Sometimes, the lack of colors can make the already bleak mood of a photograph even more dramatic!
Wanting to imitate the textured effect digital photos have, blueskyandhardrock used a mask to achieved this enigmatic black and white portrait. The harsh effect of the mask sure made this photograph even more nostalgic and mysterious!
Hundreds of thousands of photographs have been shared in the community for the past twelve months and we cannot help but commend those that really stood out and captured everyone's attention. Let's take a look back at this great year through this selection of landscapes and portraits that make up the most popular photos of 2014.
The LomoChrome Turquoise film boasts bold and unpredictable colors, so I thought "redscaling" it would yield an even more dramatic result. Much to my surprise, the dominant color palette of my photographs revealed LomoChrome Turquoise's soft and delicate side.
We are a community of talented and passionate photographers. There's no doubt about that but there are those who raised the bar high this year and continuously put everyone in awe with their amazing photographs and artistic experiments. We proudly present the most popular LomoHomes of 2014.
The lives of artists are sometimes as phenomenally interesting as their work. Admirers even go as far as emulating their creative process, style and philosophies. Photographs of actors, writers and musicians in their element make this idolatry even more vivid.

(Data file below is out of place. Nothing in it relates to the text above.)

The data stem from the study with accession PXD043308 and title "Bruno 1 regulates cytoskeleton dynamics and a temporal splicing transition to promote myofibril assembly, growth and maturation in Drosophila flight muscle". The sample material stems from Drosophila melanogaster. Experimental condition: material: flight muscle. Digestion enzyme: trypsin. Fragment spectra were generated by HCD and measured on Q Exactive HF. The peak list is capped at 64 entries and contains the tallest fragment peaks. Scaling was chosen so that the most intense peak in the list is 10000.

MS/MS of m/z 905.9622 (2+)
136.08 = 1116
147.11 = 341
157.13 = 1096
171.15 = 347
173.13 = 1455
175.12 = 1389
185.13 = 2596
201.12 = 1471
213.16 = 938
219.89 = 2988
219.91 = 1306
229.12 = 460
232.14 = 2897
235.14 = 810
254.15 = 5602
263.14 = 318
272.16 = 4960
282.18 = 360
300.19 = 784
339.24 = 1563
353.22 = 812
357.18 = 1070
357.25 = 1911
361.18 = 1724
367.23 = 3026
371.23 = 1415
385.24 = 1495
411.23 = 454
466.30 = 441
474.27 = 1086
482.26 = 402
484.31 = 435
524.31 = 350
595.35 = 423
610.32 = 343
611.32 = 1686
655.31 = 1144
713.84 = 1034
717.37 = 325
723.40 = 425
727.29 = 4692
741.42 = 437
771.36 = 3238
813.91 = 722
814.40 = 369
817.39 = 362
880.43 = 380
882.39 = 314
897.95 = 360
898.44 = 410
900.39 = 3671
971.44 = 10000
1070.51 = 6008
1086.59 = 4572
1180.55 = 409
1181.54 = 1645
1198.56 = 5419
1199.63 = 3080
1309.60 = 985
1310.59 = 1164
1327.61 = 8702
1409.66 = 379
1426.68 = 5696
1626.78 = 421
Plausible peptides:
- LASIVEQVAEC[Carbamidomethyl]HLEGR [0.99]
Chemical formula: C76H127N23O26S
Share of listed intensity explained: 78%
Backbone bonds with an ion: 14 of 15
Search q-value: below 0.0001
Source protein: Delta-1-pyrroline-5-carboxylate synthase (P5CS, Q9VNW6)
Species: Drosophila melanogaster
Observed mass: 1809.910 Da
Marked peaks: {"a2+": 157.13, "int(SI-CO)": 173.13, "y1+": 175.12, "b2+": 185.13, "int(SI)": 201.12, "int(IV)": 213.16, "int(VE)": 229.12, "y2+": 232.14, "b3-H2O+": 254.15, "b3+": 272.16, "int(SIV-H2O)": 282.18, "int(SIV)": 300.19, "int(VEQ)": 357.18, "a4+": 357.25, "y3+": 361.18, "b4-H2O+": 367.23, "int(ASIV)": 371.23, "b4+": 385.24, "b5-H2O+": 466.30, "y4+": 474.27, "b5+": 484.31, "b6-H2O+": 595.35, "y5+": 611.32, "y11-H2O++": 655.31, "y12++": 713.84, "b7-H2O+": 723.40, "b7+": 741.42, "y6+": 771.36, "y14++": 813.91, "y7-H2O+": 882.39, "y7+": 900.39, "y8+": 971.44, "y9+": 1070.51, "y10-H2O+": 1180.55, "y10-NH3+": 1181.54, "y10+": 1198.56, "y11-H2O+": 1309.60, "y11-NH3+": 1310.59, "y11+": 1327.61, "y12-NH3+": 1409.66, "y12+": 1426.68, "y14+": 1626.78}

Germany's petit_loir made a name for herself with moody and dramatic black and white photographs. Aside from her beautiful LomoHome, her desire to be a more adventurous lomographer makes her our Newcomer of the Week!
A popular quote by photojournalist Ted Grant goes, "When you photograph people in color, you photograph their clothes. But when you photograph people in black and white, you photograph their souls!" Indeed, the lack of vibrant color forces the viewer to see beyond what is on plain view and recognize the atmosphere surrounding a photograph. In this post, we've handpicked black and white shots taken in various situations and exhibit different moods.
This article is a tribute to the great Portuguese film director Manoel de Oliveira, who died last April 2. With an old Praktica loaded with a roll of black and white film, I captured so enthusiastically his city Oporto (Porto) with its famous Ribeira district, the most characteristic of the Lusitanian town. It was here that more than 70 years ago, Manoel De Oliveira created a timeless masterpiece: "Aniki-Bòbò"!